The other day, I plopped down on my living-room couch to do some work on my laptop while watching a football game. The family cable modem, which pumps high-speed Internet into our abode, was at the other end of the apartment, hardwired to a computer on a desk in the bedroom.
Larry Lessig admits it: he's nervous. Who wouldn't be? This week the brainy Stanford law professor makes his first appearance before the U.S. Supreme Court--barely a decade after clerking for Justice Antonin Scalia--to argue a case that could redirect millions of dollars, rejigger the entertainment menu of the entire nation and liberate Mickey Mouse.In its narrowest context, Eldred v.
God knows that America Online has enough problems. There's that funny accounting business, its inability to meet ad quotas and all the untidy blame-mongering that follows the purchase of an elite media goliath by an overvalued Internet company. (I'm sure that everyone in the online service's Vienna, Va., headquarters felt great when CEO Dick Parsons began a sentence with the phrase "If AOL is going to live...") Given all those travails, does a broken promise about instant messaging mean a hill...
This week, lawyers picked a jury in Philadelphia for the Ira Einhorn murder trial, with opening arguments to begin on Monday. It's an understatement to say that this is an event long overdue.Twenty five years ago this month--Jimmy Carter was president and the first Star Wars movie had just been released--Helen "Holly" Maddux, then a vivacious 30-year-old, was called to the apartment she once shared with Ira Einhorn, her longtime boyfriend of several years.
The people most identified with the software giant Microsoft are, of course, Bill Gates and Steve Ballmer. The third is up for grabs, but to hard-core nerds it may well be Charles Simonyi, the 54-year-old Hungarian-born computer scientist who joined a small, scruffy firm in 1981 and helped it to become Microsoft.
Zack was an insecure kid who clowned around in high school and felt that no one really liked him. About a year ago he started a Weblog, or blog--an easy-to-maintain journal-like personal Web site where he could express his feelings and share his songs, poems and artwork with his classmates. "I thought that people would like me if they truly knew me," explains Zack, now 18.
Even if he hadn't been just appointed the new CEO of America Online, Jonathan Miller would have made a nice poster boy for the online service. He certainly has the technical savvy to handle the wilds of the Internet without training wheels--after all, he headed USA Networks' valuable online properties--but for six years Miller, 45, has also been a happy member of the 34 million-strong so-called AOL community. "Every morning my 8-year-old son plays chess against someone somewhere in the world,"...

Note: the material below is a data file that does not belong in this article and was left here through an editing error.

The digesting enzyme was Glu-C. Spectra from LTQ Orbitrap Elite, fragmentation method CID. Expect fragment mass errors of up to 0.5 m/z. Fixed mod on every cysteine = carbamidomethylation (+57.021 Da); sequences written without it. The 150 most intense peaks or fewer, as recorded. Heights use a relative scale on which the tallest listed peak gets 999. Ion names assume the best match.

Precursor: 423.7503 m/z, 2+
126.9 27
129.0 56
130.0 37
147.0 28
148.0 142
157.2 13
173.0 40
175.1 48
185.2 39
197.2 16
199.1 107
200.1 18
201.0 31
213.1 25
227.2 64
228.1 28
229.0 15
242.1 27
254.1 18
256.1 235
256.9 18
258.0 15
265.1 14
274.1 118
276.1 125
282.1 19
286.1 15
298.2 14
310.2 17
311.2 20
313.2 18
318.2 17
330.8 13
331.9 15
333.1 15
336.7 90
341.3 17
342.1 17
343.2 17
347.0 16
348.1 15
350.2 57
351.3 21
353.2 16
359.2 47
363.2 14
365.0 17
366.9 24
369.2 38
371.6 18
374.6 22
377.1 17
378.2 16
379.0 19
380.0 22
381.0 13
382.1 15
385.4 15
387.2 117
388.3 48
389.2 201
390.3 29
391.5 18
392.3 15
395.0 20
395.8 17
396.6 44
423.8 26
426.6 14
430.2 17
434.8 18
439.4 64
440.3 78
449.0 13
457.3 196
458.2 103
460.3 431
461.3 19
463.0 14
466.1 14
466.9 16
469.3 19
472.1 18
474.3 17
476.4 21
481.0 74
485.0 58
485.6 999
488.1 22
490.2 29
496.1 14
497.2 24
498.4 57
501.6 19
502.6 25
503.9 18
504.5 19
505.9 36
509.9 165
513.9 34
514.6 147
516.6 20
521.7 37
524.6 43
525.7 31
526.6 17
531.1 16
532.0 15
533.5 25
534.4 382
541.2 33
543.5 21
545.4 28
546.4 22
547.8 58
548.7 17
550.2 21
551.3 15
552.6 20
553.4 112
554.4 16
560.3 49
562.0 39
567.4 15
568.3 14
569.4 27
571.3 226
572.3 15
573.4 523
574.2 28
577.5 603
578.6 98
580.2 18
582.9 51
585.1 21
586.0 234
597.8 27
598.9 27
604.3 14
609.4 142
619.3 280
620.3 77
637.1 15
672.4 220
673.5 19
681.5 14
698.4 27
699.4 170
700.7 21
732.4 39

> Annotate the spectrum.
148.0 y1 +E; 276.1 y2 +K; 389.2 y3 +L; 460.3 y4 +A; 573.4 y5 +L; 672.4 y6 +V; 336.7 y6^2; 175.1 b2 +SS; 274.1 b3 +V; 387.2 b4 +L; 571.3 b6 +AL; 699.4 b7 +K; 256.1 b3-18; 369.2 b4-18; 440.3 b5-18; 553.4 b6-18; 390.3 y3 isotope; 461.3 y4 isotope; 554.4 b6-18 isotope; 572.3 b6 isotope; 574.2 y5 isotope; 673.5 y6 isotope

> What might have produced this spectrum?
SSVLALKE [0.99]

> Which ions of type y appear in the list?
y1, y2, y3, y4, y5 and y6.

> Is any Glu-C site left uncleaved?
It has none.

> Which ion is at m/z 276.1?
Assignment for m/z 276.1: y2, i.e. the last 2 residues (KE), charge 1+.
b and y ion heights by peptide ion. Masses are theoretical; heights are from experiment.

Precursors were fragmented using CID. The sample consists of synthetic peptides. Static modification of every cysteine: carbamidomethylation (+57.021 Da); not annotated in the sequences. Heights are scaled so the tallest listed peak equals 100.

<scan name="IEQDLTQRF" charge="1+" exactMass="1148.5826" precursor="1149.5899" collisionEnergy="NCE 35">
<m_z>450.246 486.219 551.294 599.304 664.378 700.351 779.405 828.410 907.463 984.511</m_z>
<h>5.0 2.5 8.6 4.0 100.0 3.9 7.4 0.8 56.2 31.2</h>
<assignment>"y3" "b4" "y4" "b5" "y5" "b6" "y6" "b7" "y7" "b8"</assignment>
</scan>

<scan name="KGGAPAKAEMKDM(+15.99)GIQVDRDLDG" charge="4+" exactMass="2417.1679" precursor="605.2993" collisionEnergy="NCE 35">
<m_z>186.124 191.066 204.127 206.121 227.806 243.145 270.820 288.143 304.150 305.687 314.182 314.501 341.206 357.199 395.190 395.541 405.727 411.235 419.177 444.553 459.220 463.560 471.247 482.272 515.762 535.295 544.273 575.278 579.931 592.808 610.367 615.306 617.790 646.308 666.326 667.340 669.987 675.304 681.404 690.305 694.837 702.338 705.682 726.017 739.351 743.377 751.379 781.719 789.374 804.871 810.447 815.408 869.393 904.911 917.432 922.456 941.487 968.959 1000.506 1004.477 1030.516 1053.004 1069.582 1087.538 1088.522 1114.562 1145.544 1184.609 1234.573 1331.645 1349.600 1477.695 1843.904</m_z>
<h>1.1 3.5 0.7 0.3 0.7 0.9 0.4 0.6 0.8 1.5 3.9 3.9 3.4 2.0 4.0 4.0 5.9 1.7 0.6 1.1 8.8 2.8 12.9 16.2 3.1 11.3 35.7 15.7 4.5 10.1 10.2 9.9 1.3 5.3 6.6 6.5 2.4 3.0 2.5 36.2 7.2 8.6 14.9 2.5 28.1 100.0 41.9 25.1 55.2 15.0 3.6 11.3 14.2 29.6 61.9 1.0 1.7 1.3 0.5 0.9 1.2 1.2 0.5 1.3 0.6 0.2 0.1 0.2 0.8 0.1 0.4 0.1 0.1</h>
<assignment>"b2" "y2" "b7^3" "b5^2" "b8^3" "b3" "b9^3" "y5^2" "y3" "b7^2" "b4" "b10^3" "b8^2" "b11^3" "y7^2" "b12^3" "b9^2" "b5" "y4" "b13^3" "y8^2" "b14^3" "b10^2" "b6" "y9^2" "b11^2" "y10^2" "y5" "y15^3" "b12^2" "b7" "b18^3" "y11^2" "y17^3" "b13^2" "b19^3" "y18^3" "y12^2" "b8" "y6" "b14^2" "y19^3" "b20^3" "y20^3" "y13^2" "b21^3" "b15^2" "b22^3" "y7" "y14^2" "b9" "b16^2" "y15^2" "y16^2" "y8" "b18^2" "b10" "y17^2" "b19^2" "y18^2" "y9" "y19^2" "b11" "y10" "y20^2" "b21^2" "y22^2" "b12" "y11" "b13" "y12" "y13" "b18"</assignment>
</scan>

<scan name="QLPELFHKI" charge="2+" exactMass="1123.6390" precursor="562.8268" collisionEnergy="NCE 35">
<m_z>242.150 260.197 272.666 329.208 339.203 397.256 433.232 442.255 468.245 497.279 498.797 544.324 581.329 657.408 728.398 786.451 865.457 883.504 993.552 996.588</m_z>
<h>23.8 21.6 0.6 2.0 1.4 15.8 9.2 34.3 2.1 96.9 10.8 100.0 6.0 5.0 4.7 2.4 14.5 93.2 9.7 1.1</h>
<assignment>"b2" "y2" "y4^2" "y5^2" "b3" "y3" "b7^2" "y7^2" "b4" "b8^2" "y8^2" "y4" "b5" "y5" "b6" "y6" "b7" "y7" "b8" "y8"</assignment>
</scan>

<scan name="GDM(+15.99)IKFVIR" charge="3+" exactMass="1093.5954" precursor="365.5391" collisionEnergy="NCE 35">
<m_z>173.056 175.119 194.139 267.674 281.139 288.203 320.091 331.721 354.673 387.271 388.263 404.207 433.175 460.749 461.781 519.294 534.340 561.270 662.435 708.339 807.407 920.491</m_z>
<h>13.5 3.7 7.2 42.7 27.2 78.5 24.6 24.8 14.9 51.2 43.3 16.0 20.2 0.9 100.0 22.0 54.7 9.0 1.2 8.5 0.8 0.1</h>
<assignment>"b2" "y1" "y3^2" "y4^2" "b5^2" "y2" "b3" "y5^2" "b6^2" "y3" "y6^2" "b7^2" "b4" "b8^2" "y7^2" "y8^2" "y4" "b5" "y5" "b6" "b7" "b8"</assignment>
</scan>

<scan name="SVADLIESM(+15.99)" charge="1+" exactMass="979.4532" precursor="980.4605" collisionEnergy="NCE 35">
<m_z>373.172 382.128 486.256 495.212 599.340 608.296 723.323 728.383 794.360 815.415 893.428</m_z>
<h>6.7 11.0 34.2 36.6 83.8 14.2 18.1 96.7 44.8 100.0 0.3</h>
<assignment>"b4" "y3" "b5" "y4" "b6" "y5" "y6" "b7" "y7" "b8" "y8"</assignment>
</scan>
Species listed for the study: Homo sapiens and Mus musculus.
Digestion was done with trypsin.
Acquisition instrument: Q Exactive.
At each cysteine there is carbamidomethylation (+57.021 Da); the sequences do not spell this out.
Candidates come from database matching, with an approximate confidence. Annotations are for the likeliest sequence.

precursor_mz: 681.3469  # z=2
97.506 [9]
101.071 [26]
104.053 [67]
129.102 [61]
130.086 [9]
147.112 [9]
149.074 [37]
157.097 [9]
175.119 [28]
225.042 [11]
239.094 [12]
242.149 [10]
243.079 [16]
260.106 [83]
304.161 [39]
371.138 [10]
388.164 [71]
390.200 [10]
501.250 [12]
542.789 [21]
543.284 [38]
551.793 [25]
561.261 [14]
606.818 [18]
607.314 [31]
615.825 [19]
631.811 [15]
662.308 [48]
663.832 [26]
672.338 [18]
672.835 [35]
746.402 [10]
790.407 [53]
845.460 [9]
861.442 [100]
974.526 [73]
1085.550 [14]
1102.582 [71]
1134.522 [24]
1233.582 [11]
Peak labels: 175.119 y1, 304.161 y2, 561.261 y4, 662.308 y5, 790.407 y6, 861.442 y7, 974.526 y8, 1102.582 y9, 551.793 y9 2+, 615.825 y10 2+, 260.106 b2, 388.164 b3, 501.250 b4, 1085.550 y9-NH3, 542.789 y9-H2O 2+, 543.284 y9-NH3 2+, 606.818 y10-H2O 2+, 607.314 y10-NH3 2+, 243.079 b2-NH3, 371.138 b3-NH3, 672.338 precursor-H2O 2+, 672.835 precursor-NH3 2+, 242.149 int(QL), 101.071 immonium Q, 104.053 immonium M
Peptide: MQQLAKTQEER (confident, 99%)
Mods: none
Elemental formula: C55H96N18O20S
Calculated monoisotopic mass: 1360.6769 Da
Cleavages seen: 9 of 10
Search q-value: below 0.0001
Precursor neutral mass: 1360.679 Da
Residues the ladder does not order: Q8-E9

Steve Jobs and New York's SoHo district are a natural fit. Both are icons in the nexus where taste, art and commerce all meet. Like SoHo, Apple CEO Jobs has evolved from scruffy beginnings to prosperity while maintaining a quietly hip edge.So it's no wonder that when Apple opened its first store in New York City, Jobs chose the place where Giorgio Armani and the Keith Haring shopcoexist.
In one of the Internet's most hotly contested battlegrounds, a top competitor has plans to enlist the Geek Legion to its aid. Real Networks is a leader in streaming media--the technology by which music and video flows into your computer--but the company constantly has to keep on its toes to stave off the relentless challenge from Microsoft, which created its own Windows Media standard.
If the respective experiences of Stephen Wolfram and Dean Kamen are any indication, hell on earth for a brilliant innovator is spelled s-c-h-o-o-l.British-born Wolfram, now 42, son of a novelist and a philosophy professor, was miserable at Eton, the boy's hoary boarding school outside London.
When Hani Hanjour and Khalid Almihdhar pulled their van into a 7-Eleven parking lot last Aug. 1, they weren't looking for Slurpees. Apparently they knew that the Falls Church, Va., location was a hangout for day laborers, and the third one they approached, Luis Martinez-Flores, agreed to their terms: $100 cash in exchange for accompanying them to a nearby Virginia Department of Motor Vehicles office and vouching that they were residents of the state.
This year the sacrosanct rituals of the Steve Jobs keynote at the semiannual Macworld conference were slightly altered. Normally, Apple Computer assumes a corporate poker face about anything Jobs may or may not be unveiling during the speech, leaving it up to the faithful cadre of Mac geeks to freely speculate on what the charismatic cofounder has in hand.
If you sold your company to Microsoft, how would you splurge? Steve Perlman dropped about a million bucks outfitting his Lake Tahoe, Calif., retreat with a self-designed digital home entertainment center, where TV, video, music (950 CDs!) and the Web are integrated, networked and easily controlled from any room. "It's awesome," he says.
At the airports, the much-maligned minimum-wage screeners confiscated nail clippers and corkscrews while cops and soldiers patrolled the corridors. Lines formed at the borders, traffic slowed on the highways, and bridges and tunnel approaches were jammed as agents searched trucks for possible explosives.